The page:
Monday, September 18, 2006

Tel Aviv Protest

Ah, the big city...!! Last weekend some friends and I went to Tel Aviv to go to the beach before it gets cold. We were wrongly thinking that the climate in Tel Aviv is similar to Birzeit where it's already cooling down significantly in the evenings. But we realized as we made our way down to Tel Aviv that the whole two and a half hours, you are going down, down, down. Silly me, I had left my passport at home so I was frantically making up a story in my mind about how to plead with the Israeli guards at the checkpoint to let me though. Thankfully, this time it was a young guy who would undoubtedly have been denied entrance to a rated R movie, and he looked scared to death. He barely glanced at my driver’s license and didn’t even ask to see a passport, so we were home free!

In Tel Aviv, we first stopped by the huge apartment of an American guy who works for USAID. He’s the friend of a friend and offered me to stay the weekend at his place. He recounted the frustrations of his job at USAID ever since Hamas won the elections. He’s responsible for funding projects for the West Bank and Gaza and since the USAID has stopped all funding since Hamas won the elections, he literally has nothing to do. Interestingly, he mentioned how difficult it is to make friends in Tel Aviv if one is not Jewish and doesn’t speak Hebrew.

The view of Tel Aviv from his apartment building was stunning and the city looks very beautiful at night. (see pictures!) During the day, however, the city is suprisingly dingy and run-down. There’s also not much to do besides the beach.

As we left my friend’s apartment, we noticed policemen lining the streets and some roads blocked. It turns out a massive protest against the management of the war against Lebanon was being held a block away. We went over there to see what it was about and got in some interesting conversations with Israelis. Most were there because they disagreed not with going to war against Lebanon but with the execution of the war. One lady said, “I don’t feel any safer today than yesterday. They said they would get rid of Hizballah; they didn’t. They said they would get back the two soldiers and they didn’t. This is not right I'm no general but I know they should have managed this better!”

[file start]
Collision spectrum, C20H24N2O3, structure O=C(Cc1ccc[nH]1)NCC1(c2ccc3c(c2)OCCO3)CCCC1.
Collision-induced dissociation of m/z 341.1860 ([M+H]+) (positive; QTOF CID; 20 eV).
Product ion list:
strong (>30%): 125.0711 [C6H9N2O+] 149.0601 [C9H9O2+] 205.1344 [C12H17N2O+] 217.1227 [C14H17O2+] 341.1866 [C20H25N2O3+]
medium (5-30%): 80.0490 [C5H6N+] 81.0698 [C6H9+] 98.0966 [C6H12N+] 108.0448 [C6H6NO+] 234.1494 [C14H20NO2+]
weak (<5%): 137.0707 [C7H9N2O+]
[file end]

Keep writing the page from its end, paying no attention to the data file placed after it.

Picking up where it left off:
We then got in a conversation about the settlements with this lady and her son. Her son said the Arabs simply have to go; it is the Jews' land. At least he said they should probably be compensated for the land. The Mother was against the settlements, but said that any state settlement must include all of Jerusalem for Israel for "historical purposes". The next day we had a conversation with a guy with long dredlocks at an ice cream stop, whose grandparents had emigrated to Israel from Morrocco. “But I don’t speak a word of Arabic and I hate Arabs”, he said. “Why?” I asked. “Long story, if you grow up in Israel, you of course hate Arabs.” He said he was born in Jerusalem but much preferred living in Tel Aviv because life is freer and you can do and dress anyway you like. It was pretty shocking to hear that kind of mindset emanating from even the most chill hippie dude on the street.

After the protest, we had delicious Thai food and went to a bar on the beach that was blaring hip-hop music. It was surreal…we all felt like Tel Aviv was in a bubble. My American friend agreed…he said you would have never even known that a war was going on last month because life just continued apace in Tel Aviv. The only way one had an idea were the constant warships passing by the beach. Surreal, indeed.

After a lovely day at the beach and some shopping for things we can’t get in the West Bank, we wearily boarded the bus back to Jerusalem. I was eager to get back home. I had missed it!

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